In the heart of La Candelaria you find a small plaza, a mystical Plazoleta del Chorro de Quevedo. Surrounded by cafés and bars, it has a fountain in the middle and a small church on one side. It is assumed that the city of Bogotá was actually founded here and not around Plaza de Bolívar. But opinions differ.
Plazoleta del Chorro de Quevedo is a space that receive students, academics and musicians. They come to have coffee, beer, canelazo, or admire the creations of some of Bogotá artisans. Among the most traditional places are: Café color Café, La Pequeña Santa Fe cafe and El gato gris' restaurant.
On week nights the plaza buzzes with music; locals and tourists can enjoy the high vibe atmosphere surrounded by all types of rhythms. During the weekends it is also the meeting place for hippies who sell their hand made jewelry.
A few steps from the fountain in Plazoleta del Chorro de Quevedo is a fairly narrow and short stone street, Callejon del Embudo (Funnel Alley), where bars, cafés, bakeries and quirky shops give life to this enchanting part of La Candelaria. Its shape resemble the shape of a funnel: it's very narrow at one side and then it slowly widen on the other.
There are a few places that sell delicious home made pies and cakes. And there are many bars offering chica, a traditional indigenous fermented drink derived from maize (though nowadays many different grains or fruits are used to make chicha, even coca leafs).
Beginning in the afternoon and intensifying toward the night, Callejon del Embudo is getting more and more crowded. All kinds of people come along. Music is coming from every corner and the street becomes one big party.
Once home to Colombia's best-loved poets and politicians, La Candelaria is Bogota's oldest neighbourhood, a sort of living historical monument. It has something magical with blue, orange, turquoise, green, magenta, ochre and yellow colonial buildings adorned with balconies painted crimson, dark green and deep blue.
Pretty cobbled streets cluttered with bohemian shops, craft stalls, galleries and cafés climb up towards a hazy mountain. Here you find museums, restaurants and eclectic bookshops. Enchanting La Candelaria is a cultural and artistic heart of the city.
Eccentric rooftop sculptures draw the look towards the sky while a mixture of sounds of street musicians, chattering students and food vendors rises from parks and plazas. Handsome boulevards open up on the Plaza de Bolívar, the city's main square and crowded meeting point.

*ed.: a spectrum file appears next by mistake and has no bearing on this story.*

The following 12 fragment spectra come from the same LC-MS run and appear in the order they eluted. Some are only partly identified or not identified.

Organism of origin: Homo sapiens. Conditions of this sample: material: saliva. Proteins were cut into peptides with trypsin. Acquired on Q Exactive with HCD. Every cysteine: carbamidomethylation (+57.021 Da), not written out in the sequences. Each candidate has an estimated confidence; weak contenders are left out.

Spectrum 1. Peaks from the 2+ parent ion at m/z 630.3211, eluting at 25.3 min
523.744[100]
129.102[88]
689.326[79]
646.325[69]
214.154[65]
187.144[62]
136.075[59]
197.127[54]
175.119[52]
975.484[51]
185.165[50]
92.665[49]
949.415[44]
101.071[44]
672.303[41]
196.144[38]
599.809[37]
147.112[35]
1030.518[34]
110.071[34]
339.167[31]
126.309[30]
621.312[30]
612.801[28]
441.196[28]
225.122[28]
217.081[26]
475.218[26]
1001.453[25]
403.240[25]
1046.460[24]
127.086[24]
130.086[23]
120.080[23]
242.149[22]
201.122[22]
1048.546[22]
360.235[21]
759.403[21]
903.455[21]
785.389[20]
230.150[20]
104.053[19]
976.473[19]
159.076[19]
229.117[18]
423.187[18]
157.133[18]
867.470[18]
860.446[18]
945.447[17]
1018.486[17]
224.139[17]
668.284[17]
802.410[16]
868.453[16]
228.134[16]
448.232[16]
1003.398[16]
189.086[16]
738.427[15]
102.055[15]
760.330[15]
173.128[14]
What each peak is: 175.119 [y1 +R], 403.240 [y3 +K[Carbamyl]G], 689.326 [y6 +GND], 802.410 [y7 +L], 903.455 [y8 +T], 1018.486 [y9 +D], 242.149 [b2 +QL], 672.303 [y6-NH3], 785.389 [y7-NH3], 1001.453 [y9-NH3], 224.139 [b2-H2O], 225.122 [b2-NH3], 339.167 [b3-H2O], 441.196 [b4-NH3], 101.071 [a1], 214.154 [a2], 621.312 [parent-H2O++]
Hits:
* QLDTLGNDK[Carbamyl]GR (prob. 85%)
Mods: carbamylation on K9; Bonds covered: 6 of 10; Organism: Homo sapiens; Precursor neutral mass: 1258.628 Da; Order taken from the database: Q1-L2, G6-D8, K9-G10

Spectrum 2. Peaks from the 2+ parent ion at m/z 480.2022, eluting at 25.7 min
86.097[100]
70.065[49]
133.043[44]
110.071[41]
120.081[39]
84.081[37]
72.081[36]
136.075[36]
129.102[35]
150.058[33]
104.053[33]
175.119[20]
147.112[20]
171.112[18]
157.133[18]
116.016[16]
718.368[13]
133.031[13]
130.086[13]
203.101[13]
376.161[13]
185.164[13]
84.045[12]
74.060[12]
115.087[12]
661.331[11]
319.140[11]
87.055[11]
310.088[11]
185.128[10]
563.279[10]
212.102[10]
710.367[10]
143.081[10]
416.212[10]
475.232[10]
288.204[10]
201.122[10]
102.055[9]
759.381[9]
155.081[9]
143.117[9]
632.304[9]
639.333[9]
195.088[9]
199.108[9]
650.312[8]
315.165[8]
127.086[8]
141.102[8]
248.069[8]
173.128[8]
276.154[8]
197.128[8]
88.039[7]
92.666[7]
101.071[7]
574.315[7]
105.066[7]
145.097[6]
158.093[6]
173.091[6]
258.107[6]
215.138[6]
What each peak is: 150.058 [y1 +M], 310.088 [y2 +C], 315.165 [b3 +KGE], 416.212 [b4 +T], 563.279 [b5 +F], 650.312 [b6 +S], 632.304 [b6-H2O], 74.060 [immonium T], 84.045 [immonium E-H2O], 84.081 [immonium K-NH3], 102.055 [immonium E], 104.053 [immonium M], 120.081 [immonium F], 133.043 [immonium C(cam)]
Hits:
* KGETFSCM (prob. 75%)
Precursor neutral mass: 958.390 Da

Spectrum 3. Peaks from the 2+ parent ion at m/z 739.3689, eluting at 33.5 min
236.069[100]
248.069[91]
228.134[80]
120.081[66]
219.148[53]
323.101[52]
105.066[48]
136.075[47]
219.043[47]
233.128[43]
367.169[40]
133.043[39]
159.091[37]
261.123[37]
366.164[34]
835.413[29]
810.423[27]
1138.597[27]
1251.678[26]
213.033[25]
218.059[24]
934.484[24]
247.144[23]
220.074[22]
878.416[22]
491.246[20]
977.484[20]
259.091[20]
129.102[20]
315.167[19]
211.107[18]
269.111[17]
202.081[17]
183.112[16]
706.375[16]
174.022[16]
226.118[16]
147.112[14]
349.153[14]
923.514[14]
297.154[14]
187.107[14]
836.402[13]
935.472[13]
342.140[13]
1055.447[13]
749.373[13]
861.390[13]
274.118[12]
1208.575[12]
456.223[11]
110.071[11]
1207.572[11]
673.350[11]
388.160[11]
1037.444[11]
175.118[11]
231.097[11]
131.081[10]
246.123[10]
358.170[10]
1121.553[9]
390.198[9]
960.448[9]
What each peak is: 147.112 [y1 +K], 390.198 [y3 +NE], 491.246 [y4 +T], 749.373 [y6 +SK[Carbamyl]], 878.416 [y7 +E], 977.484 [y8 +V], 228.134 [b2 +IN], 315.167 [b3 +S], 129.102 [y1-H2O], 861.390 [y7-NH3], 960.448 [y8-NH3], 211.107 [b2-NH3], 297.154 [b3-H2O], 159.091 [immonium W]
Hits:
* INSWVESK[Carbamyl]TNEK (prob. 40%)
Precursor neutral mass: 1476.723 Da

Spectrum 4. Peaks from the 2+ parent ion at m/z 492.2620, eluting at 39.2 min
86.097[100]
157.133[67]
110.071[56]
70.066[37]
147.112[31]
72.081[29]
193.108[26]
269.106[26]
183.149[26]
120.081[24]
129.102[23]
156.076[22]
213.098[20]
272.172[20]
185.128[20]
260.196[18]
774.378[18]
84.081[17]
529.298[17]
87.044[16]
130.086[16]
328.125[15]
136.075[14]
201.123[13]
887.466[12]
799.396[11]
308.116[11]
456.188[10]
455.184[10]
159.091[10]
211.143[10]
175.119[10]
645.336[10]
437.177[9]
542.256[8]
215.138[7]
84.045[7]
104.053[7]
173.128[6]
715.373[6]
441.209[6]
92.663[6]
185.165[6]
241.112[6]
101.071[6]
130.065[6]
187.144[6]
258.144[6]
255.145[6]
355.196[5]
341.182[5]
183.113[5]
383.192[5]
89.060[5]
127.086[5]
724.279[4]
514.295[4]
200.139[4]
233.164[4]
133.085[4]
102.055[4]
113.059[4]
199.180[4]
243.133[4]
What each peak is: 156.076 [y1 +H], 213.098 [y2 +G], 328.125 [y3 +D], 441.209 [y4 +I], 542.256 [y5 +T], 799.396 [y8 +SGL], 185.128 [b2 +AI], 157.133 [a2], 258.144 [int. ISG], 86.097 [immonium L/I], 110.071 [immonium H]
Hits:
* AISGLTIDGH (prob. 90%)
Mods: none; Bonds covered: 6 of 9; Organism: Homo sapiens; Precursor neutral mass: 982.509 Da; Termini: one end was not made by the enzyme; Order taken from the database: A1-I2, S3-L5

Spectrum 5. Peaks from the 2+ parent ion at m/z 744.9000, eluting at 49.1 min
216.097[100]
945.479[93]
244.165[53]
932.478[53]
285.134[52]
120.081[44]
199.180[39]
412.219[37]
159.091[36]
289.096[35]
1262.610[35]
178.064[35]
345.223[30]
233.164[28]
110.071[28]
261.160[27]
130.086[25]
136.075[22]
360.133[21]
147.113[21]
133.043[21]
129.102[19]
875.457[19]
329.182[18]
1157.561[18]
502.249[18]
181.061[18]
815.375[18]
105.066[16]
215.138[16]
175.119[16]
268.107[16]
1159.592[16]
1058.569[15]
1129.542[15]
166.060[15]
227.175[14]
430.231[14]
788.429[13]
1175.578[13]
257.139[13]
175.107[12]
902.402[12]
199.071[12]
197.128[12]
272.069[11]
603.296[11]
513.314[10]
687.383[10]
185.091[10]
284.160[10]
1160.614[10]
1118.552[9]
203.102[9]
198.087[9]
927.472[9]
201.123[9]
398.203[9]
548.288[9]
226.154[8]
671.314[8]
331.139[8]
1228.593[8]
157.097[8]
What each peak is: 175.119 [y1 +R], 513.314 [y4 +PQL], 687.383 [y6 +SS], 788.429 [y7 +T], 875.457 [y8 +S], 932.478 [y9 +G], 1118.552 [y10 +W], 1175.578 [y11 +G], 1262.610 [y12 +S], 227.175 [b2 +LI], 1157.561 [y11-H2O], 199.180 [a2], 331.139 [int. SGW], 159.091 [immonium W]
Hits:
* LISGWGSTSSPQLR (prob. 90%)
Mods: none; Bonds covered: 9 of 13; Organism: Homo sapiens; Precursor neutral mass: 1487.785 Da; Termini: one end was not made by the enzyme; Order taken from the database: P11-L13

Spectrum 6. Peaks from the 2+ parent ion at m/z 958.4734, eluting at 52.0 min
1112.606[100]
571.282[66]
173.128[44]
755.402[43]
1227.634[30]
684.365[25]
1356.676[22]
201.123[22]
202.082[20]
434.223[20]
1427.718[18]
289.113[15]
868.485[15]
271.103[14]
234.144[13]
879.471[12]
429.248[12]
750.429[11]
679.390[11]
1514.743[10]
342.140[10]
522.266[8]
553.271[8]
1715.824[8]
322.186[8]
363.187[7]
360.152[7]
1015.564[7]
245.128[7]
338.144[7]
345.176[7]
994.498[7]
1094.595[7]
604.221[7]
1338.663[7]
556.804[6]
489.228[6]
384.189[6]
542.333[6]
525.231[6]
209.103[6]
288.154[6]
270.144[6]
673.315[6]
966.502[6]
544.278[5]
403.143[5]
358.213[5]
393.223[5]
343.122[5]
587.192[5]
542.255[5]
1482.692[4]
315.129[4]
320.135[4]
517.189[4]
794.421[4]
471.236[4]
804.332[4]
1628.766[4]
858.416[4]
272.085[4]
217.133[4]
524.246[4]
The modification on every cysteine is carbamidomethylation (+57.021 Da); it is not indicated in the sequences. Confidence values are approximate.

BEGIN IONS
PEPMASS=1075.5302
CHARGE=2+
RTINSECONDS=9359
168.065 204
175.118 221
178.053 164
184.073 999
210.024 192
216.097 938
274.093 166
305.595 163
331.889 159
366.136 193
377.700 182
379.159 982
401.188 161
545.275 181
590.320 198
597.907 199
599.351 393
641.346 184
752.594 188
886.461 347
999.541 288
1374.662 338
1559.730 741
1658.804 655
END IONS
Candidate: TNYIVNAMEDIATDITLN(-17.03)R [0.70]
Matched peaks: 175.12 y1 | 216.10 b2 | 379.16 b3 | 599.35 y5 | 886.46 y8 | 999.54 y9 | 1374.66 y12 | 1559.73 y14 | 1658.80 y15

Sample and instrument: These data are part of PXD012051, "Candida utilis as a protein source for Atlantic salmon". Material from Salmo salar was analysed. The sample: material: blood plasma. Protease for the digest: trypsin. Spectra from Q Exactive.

Oh, I could spent days just wandering the streets of this delightful area :)
For anyone interested in art, Museo Botero has to be very top of the list of things to do in Bogotá. The magnificent 208-piece collection was donated by the famous Colombian artist Fernando Botero whose series of 'fat people' shows skill, humour, kindness, cruelty and critical satire. The collection contains 123 of his own works along with 85 by an impressive range of European masters such as Picasso, Chagall, Dalí, Renoir, Matisse, Monet and others.
Housed in a beautifully restored colonial mansion (Casa Luis López the Mesa), the Botero collection is catalogued as the most important art exhibition in the country and comprises sculptures, drawings and paintings.
The museum is open Mon-Sat 09:00am-07:00pm (closed Tues), Sun 10:00am-05:00pm; free admission.
more pics in the Travelogue
Centro Cultural Gabriel García Márquez was created in the middle of La Candelaria by the Fondo de Cultura Economica in Mexico to highlight the brilliance of the Colombian Nobel Prize winner and inaugurated in January 2008. It was designed by Rogelio Salmona, one of the most respected Colombian and American architects and a close friend of Gabo. He also created several other noted buildings in Bogotá and other Colombian cities (MAMBO - Bogotá Modern Art Museum, among others), and worked as an assistant to the French architect Le Corbusier for about a decade.
The circular complex houses a large bookshop (including a music shop), a gallery and performance halls, where literary and other cultural events are held. There is also a room where children's arts workshops are held. The ground level displays García Márquez' life in large panels. Juan Valdez Café occupies a space with a patio on the centre's lower level, and it's a perfect place to people-watch while enjoying a cup of Colombian best coffee :)
If you are in Bogotá on Sunday be sure that you go to colourful Mercado de San Alejo, a flea market with people selling everything imaginable. In recent years it has became an urban tradition where hundreds of families with differents skills and knowledge have met for years. There are auctions of antiques and art collectibles.